PCB’s reply to this was the worst possible way to treat a player under whose captaincy Pakistan made it to the World Cup semi-final despite a mediocre year behind them and the shock loss that was Mohammad Amir.

The time is now. We see scandal after scandal unfold under Ijaz Butt and the board’s incompetence at handling trivial matters is quite clear. It needs to go. And Afridi is going to be the man spearheading the movement.

Suspending Afridi’s contract and revoking his NOC is PCB’s way of saying that no one can challenge its decisions, not even the captain. For him to put his career at stake for the improvement of cricket is one of the boldest steps any cricketer has ever taken. And we should be behind the man who has dared.

Afridi’s reaction lacks dignity and poise: Amna Lone

The drama that unfolded with Afridi commenting on Waqar Younis’ interference in team affairs has taken on proportions that were quite unimaginable when he first spoke about it.

It seems that both Afridi and the blunder-prone PCB are bent upon outdoing each other in committing one howler after another. However, as a weary Pakistan cricket fan, who has had to put up with the shenanigans of the PCB for the longest time, one cannot help but feel that the board alone cannot be blamed for giving rise to the stand-off.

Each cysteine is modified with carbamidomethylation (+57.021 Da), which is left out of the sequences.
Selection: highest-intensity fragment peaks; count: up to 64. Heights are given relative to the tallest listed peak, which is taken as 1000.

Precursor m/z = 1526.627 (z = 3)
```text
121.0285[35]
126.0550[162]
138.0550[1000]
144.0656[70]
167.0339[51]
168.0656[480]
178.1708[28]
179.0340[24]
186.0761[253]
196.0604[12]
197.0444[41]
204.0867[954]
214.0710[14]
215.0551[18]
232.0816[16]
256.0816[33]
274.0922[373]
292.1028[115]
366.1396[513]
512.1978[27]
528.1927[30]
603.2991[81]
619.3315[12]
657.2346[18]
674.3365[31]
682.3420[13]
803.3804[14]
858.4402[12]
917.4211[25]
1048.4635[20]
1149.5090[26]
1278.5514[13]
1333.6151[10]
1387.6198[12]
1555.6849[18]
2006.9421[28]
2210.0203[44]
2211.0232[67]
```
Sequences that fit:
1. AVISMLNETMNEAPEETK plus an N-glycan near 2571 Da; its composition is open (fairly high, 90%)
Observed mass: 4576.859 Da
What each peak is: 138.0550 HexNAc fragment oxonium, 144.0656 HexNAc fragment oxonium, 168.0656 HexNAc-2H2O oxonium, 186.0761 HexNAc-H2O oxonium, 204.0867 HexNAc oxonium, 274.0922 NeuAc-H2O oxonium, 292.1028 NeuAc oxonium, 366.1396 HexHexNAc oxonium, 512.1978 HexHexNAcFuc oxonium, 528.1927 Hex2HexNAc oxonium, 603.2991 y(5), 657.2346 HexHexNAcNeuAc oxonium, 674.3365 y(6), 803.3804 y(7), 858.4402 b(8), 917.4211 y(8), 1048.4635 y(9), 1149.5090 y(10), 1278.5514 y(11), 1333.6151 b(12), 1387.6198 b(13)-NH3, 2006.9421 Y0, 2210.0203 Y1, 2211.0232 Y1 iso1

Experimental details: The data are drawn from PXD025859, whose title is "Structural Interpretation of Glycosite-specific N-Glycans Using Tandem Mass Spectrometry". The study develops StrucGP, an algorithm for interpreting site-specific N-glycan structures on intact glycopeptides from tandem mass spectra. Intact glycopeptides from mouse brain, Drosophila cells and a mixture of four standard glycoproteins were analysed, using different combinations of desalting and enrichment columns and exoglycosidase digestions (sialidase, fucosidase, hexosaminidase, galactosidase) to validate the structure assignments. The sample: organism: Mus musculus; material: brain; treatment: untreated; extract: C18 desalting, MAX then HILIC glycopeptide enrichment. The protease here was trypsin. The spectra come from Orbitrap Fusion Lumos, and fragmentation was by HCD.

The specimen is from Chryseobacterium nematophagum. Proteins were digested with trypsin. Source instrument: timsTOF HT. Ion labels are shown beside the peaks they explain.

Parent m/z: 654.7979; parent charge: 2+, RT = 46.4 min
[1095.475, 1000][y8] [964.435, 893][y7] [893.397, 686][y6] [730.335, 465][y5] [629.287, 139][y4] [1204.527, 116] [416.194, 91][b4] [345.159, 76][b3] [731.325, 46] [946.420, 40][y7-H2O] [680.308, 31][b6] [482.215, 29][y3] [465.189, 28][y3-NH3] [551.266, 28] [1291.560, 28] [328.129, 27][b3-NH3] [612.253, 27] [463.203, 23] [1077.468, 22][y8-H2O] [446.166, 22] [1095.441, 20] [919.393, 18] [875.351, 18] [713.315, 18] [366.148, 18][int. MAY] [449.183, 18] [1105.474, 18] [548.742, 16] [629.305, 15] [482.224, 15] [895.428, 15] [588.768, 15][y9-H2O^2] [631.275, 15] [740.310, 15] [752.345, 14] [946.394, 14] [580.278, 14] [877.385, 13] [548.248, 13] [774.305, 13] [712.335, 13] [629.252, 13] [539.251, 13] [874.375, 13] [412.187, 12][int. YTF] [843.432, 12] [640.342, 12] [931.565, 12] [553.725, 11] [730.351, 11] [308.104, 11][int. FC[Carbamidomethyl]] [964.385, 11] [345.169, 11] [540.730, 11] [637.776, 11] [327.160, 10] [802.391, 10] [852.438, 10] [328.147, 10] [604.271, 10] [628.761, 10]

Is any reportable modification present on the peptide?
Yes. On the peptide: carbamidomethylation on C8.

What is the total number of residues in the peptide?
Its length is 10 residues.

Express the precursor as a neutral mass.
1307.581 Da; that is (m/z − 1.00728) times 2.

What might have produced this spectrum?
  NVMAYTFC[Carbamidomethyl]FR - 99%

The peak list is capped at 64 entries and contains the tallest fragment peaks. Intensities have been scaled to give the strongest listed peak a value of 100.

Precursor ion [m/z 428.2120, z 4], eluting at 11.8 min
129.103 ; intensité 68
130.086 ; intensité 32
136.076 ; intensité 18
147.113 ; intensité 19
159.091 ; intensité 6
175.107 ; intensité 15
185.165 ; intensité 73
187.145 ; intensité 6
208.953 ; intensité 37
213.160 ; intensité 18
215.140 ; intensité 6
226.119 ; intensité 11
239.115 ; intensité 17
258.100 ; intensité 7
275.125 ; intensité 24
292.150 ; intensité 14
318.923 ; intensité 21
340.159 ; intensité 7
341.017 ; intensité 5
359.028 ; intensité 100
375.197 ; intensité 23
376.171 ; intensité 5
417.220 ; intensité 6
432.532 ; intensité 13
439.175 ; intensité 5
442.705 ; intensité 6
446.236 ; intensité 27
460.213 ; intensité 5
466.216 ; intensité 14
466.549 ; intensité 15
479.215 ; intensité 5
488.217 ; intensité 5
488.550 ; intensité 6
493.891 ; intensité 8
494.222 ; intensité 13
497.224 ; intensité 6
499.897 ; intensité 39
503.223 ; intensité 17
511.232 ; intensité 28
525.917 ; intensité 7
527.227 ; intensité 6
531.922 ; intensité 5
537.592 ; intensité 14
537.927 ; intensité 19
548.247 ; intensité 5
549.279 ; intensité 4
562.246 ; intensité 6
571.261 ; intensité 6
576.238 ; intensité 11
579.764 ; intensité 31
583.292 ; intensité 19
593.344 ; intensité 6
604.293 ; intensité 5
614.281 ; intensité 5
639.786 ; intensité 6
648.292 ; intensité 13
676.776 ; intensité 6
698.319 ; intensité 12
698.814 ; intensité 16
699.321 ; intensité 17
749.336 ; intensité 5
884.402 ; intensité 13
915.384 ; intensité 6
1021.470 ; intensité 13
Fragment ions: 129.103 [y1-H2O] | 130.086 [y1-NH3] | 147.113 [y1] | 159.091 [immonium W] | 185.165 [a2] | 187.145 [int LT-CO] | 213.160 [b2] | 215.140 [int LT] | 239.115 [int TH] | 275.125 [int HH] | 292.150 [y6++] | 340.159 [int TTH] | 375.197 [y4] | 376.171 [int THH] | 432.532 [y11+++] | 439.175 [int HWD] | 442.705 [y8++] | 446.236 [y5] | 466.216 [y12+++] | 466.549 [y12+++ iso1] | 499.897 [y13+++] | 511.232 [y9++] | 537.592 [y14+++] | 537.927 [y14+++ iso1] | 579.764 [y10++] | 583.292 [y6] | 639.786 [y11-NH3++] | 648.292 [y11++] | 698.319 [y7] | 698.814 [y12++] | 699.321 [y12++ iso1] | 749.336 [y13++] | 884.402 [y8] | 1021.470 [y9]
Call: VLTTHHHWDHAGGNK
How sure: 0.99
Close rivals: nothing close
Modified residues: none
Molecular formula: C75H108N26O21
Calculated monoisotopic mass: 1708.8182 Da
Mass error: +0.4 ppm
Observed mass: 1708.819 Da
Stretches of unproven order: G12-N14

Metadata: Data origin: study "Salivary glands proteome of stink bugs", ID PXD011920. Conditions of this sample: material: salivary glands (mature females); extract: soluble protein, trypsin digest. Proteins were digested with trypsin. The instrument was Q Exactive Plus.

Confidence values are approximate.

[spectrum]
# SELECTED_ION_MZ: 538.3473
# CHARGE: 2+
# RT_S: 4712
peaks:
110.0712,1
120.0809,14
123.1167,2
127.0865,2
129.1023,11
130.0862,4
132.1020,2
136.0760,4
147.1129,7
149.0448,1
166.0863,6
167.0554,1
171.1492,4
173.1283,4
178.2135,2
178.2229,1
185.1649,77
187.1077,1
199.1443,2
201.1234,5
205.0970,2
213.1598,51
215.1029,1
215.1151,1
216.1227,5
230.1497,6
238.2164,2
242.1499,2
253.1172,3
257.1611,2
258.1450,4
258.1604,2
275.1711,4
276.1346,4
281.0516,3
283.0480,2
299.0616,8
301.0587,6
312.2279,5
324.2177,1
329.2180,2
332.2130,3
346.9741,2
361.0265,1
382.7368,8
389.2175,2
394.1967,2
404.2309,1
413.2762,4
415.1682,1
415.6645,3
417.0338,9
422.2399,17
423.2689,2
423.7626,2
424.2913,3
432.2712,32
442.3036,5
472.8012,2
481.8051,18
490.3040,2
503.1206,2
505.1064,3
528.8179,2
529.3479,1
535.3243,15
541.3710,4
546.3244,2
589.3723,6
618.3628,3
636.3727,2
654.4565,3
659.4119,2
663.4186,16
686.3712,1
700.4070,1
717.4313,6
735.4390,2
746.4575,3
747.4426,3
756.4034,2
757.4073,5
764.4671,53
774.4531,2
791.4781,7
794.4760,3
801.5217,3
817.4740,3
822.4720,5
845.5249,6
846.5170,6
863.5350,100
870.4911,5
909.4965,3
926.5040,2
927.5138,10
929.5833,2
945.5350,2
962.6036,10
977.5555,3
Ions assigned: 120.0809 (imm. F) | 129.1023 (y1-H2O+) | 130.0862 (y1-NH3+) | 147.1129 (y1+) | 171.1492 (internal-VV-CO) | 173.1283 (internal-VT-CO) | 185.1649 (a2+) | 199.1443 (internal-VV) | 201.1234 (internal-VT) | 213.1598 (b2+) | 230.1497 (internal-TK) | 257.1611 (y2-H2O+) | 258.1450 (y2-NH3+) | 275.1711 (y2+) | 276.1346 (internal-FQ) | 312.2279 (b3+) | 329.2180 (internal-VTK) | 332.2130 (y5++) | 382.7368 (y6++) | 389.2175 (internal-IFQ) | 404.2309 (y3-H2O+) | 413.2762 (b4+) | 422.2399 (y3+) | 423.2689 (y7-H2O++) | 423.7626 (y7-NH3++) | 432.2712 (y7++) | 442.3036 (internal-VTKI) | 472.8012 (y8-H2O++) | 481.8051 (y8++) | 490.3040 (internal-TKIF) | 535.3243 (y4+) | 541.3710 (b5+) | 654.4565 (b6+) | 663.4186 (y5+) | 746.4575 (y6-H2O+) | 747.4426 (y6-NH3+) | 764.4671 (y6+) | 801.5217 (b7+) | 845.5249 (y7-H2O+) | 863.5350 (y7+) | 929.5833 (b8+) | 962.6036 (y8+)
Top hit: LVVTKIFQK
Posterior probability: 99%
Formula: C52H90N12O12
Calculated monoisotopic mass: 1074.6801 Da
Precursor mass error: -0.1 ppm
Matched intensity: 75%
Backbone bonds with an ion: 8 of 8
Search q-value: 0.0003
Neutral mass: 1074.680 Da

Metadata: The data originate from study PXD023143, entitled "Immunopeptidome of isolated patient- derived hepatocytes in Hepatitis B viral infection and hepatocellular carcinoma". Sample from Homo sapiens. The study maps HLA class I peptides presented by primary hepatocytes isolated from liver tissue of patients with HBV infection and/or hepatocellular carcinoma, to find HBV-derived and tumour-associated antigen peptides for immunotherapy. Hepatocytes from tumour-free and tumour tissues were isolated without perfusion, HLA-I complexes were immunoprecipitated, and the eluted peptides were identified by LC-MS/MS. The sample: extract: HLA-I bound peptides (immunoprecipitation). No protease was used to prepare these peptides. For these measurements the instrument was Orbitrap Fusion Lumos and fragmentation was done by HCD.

Only the most biased would disagree with the fact that Afridi is a proven match-winner who’s left an indelible mark on Pakistan cricket. However, that doesn’t give him the license to openly wash the dressing room’s dirty linen in public. Making irresponsible statements and playing to the gallery is not the kind of behavior that a senior player, who’s captained the national team, should be engaging in.

Afridi’s comments on the coach’s interference were needless as the ideal approach would’ve been to seek a quiet, behind-the-doors solution, failing which he could have gone public with his grievances as a last resort.

Admittedly, his removal from captaincy was taken with reasons unexplained, but his reaction to the move completely lacked dignity and poise. Sometimes it doesn’t hurt to swallow one’s pride and act maturely for the greater good, but that’s something that seems to be lost on Afridi.